These days, almost all mail is routed through automated sorting machines, which take pictures of the front and back of the envelope, and try to figure out the correct postal code/zip code/post office to send it to, based on those pictures. The machines are really very good at their job (99%+ of the letters get to the right destination)… But there are things that can throw them off.
This doesn’t mean your wedding invitations won’t get there, but it may take some extra time if your save the dates cards have to be hand-sorted, or your wedding RSVP cards goe to the wrong post office first.
Once upon a time, I spent about a year working on improvements to the code for postal address recognition (in a couple different countries; it’s customized a lot for each country, but the basic ideas and system are the same). Based on that experience, here’s my advice to help your all wedding invitation mailings get exactly where you want them to go, as quickly as possible…
Check the rules and prices your postal service has for mailing before you buy supplies or postage
Nothing is worse than getting everything assembled, taking it all to the post office, and finding out that you don’t have the right postage, or your envelopes are too big/small/can’t be covered in chunky glitter.
Use standard practices on your envelope
Put the address where it’s normally expected to go, some sort of stamp where it’s normally expected to go, and your return address in the normal corner, or on the back of the envelope. Now is not the time to get creative.
Use postal codes/zip codes
They help send your letter to the correct city on the first try, and should be at the end of the last line of the address, or on the bottom line of the address all on their own (or wherever your country conventionally puts them).
Use a LIGHT envelope color
You don’t have to stay with plain white, but it should be a light pink, blue, green, cream, or whatever other pale color you want. Avoid anything shimmer-y or with reflective bits in it.
You want lots of contrast between your address and the envelope. In addition, some postal services stamp bar codes on the bottom of the envelope to help route it to the right place — you want those to be visible on your wedding invitations!
Keep the numbers and letters in the postal code/zip code separate from each other
Be careful if you address invitations by hand, and try to keep the numbers and letters in the postal code/zip code separate from each other. You don’t want them to overlap, and don’t get too creative with your calligraphy in that section.
Put all the shiny creative things your heart desires INSIDE your envelope, in whatever color you’d like
You can even do an inner envelope if you want to have the full effect of a silver envelope addressed in gold foil (I got these silver envelopes and loved them). This will also let you have a nice envelope which doesn’t have those postmarks and bar codes, if that’s important to you.
Don’t get creative with ink color
Black is great. Dark blue is great. Dark purple is probably okay. Anything else is not going to be picked up by the mail scanning cameras as well. It will probably still be fine, but it increases the chances of problems. Red, purple, orange, or gold can be especially troublesome.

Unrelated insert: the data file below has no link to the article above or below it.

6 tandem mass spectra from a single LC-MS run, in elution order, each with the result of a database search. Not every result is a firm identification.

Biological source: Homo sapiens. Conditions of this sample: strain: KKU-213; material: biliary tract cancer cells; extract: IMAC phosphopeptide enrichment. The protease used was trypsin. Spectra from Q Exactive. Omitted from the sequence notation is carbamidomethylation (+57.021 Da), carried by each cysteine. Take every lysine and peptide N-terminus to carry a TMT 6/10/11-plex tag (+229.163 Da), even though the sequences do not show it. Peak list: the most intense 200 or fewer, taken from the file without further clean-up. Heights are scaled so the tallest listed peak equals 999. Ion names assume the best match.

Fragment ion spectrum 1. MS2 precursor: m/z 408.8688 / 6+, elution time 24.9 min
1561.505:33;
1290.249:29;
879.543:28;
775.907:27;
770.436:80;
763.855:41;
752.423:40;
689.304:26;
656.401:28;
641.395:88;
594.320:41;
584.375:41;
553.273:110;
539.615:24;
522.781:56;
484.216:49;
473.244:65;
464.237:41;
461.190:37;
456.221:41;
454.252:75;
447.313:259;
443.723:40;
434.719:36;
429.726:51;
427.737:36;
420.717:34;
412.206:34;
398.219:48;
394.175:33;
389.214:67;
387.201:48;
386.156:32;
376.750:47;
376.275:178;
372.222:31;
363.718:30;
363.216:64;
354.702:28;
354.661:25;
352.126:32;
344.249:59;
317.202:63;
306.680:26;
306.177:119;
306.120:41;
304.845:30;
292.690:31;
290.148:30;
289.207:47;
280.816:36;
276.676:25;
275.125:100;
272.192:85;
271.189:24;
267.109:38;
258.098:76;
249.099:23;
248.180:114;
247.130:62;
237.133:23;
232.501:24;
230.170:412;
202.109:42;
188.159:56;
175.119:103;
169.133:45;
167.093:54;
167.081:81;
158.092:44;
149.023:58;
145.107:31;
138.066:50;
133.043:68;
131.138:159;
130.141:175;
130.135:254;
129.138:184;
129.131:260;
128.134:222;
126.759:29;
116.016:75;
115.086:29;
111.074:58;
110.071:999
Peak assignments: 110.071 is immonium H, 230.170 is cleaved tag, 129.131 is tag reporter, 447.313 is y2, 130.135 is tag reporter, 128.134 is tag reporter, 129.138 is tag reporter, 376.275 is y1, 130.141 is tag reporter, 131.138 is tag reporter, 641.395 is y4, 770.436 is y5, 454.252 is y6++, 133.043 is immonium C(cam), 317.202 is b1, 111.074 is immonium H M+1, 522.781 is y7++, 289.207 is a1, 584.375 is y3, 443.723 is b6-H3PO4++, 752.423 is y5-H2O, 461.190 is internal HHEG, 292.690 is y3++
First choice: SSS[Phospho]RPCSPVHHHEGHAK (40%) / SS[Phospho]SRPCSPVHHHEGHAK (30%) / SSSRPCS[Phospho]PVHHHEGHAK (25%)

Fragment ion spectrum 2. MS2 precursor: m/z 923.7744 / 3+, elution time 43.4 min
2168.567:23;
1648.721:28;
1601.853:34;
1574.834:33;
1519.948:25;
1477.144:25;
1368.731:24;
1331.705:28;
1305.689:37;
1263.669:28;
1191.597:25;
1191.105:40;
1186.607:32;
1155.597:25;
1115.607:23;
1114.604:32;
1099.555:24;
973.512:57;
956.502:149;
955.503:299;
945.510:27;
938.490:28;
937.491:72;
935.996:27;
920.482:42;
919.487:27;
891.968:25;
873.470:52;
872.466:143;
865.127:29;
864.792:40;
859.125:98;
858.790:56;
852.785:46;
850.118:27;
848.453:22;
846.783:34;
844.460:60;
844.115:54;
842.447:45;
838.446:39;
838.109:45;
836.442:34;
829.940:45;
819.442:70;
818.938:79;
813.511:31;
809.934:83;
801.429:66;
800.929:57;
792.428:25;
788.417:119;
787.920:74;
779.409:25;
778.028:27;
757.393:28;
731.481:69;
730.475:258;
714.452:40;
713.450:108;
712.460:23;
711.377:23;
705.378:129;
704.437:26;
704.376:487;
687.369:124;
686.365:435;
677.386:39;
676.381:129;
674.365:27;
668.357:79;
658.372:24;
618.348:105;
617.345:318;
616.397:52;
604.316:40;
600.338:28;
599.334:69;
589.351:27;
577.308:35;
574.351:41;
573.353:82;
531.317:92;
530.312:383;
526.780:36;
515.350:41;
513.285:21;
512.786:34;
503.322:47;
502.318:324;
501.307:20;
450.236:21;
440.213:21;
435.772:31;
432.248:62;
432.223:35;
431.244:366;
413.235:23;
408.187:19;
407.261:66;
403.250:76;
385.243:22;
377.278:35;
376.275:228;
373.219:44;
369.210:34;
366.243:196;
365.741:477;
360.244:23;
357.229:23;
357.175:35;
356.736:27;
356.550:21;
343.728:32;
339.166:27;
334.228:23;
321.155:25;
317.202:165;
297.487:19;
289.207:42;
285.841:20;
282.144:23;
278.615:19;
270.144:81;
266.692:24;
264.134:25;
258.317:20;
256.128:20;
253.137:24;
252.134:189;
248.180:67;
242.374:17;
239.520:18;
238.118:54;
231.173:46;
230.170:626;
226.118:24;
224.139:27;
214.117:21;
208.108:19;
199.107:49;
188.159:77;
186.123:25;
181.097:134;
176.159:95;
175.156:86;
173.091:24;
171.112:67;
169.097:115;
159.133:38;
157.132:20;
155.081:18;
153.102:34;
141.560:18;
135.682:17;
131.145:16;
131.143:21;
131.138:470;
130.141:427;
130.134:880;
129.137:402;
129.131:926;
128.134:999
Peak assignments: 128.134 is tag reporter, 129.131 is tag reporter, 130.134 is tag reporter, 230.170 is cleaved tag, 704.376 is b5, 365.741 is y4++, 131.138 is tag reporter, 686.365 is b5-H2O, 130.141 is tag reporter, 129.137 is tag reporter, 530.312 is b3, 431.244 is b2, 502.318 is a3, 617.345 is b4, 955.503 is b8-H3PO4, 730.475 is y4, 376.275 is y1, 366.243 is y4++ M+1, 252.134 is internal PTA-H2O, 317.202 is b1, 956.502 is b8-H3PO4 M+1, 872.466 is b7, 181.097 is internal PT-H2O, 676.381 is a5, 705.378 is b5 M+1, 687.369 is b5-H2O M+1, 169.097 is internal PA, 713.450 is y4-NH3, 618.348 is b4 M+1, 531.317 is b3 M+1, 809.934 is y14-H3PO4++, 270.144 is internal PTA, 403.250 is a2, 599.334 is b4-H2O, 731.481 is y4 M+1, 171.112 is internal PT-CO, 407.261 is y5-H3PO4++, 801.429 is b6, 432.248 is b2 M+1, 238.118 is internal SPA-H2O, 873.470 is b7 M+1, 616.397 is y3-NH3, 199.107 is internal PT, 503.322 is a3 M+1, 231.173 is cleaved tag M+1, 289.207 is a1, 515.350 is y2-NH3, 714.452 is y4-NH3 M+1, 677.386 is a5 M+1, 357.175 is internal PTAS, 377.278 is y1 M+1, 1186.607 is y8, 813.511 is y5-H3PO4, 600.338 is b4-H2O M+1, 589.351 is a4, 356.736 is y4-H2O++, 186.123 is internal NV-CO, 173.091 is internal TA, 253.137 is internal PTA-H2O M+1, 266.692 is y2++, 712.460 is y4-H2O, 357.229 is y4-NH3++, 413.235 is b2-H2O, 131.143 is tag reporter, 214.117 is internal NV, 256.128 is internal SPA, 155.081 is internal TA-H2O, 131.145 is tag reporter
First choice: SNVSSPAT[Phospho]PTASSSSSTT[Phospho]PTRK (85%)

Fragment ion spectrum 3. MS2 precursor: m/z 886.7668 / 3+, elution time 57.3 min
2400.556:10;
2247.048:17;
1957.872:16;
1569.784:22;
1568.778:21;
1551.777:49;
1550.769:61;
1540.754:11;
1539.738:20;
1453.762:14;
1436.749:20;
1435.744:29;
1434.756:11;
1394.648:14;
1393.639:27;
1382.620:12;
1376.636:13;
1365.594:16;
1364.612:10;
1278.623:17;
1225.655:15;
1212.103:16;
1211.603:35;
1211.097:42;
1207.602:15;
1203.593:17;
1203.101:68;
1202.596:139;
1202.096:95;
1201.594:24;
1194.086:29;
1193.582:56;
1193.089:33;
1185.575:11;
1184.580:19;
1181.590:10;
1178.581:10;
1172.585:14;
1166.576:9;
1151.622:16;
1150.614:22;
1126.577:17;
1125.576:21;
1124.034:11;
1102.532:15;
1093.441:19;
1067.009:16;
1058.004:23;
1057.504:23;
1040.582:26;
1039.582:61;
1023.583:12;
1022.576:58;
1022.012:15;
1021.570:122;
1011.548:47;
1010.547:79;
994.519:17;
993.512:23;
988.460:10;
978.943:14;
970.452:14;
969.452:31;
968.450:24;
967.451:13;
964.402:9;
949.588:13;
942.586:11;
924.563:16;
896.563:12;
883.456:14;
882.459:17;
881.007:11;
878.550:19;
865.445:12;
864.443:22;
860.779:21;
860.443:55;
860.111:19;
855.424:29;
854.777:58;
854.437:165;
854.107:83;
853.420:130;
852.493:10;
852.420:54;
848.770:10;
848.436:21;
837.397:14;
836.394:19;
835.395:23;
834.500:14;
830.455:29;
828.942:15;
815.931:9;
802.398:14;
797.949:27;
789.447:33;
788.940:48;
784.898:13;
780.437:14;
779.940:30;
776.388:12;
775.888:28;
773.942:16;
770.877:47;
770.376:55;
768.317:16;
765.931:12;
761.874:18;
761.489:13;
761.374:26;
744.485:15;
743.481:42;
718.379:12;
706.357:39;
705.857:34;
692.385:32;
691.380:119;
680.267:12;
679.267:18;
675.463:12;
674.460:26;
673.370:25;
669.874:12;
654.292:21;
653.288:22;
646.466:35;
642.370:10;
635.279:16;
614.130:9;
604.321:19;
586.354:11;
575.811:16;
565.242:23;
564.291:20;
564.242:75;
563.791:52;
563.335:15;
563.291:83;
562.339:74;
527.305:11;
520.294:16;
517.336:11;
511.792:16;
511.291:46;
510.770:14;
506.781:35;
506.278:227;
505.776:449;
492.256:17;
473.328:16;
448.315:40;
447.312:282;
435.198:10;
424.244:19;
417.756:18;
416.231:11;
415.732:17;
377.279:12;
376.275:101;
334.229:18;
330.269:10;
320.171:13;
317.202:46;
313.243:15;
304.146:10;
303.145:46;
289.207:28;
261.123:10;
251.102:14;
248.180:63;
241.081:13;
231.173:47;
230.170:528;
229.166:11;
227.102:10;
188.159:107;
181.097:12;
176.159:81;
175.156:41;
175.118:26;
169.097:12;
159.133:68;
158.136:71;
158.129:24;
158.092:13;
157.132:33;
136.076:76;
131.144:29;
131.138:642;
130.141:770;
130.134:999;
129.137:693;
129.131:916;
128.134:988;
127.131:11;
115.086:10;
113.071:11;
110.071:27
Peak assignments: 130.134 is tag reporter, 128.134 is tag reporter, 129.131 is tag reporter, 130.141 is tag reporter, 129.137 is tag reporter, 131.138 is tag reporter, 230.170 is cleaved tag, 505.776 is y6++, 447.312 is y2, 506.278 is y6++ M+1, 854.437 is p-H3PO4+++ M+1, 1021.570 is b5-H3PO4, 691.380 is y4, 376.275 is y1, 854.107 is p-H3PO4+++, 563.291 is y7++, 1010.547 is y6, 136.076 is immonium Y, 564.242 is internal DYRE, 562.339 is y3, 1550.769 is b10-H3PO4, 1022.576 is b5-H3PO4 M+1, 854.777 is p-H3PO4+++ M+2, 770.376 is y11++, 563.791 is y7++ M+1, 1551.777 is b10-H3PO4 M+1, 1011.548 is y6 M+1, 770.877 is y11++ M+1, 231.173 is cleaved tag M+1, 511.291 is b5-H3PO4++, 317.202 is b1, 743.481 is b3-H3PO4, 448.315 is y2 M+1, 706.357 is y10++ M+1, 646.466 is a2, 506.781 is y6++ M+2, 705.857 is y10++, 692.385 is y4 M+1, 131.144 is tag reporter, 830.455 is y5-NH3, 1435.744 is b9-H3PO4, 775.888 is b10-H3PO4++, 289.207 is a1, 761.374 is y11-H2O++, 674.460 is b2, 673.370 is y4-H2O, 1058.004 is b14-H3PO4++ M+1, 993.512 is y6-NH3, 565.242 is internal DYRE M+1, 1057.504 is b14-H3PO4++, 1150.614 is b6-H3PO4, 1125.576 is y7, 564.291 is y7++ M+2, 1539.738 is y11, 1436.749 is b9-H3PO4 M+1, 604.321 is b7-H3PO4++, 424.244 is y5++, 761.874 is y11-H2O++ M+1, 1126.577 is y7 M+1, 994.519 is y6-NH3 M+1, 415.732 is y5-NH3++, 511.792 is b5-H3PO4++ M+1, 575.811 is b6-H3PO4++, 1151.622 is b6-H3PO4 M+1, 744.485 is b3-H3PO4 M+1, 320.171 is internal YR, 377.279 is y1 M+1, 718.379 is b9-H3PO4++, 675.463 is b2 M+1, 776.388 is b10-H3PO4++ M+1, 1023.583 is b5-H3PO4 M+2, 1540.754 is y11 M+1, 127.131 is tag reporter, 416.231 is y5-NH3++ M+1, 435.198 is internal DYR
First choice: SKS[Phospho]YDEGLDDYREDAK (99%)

Don’t use silver, gold, glitter, or reflective ink or labels on your envelope
The mail scanning camera, which takes an image of the envelope for processing, will not read it properly because the light illuminating it will cause strange reflections, and you’ll end up with half your invitations routed to zip code 10000 instead of 40000 because there was a bar of light over the first part of the zip code.
This mistake will likely be corrected by a human eventually, but it may delay everything by a week or so until your wedding invitation is manually reprocessed.
Don’t use too many designs on the outside of your envelope
…Especially right behind the address! That pretty checkered design or watermark could turn MI into MT when it’s read in by a computer, and send all your invitations on a trip to Montana. Definitely don’t do anything creative with blocks of text that closely resemble addresses on the outer envelope, because the computer processing the addresses has never read Shakespeare, and can’t tell that quote from a city name.
Don’t get too creative with the font
The systems will recognize any standard font, but the more exotic ones — especially the ones designed to look like fancy calligraphy — can confuse them. Especially bad in the abbreviations and postal/zip codes, where GA and OH can start looking similar more easily than you’d think.
Don’t put anything which could get caught up in machinery
They can also get caught on other envelopes, or pulled off on the outside of your envelopes.
If you want to save money:
Check the rules for basic first class mail in your country before you purchase supplies. In general, odd shapes, anything too large or too small, and anything overweight will cost more.
- In the US, a basic piece of first class mail under 1oz costs 50 cents to send at the moment. If you use a square envelope it’s an additional 21 cents, and if it’s over 1 oz in weight the price starts to go up.
- In Canada, a basic piece of first class mail under 30g costs 85 cents to send at the moment. If it’s 30-50g, it will cost you $1.20, and the price goes up from there.
Now, if you’re saying “OMG! I already bought my black envelopes and silver pens! I’ve had my heart set on them since I was a twelve!”
Relax, your invitations and RSVPs should still get where they’re headed. You might want to allow for some extra transit time, though. Worst case, they take a side trip to the wrong post office, and a human being there figures this out and sends them on to the right person, or back to you.
…You did put those return addresses on your invitations, right?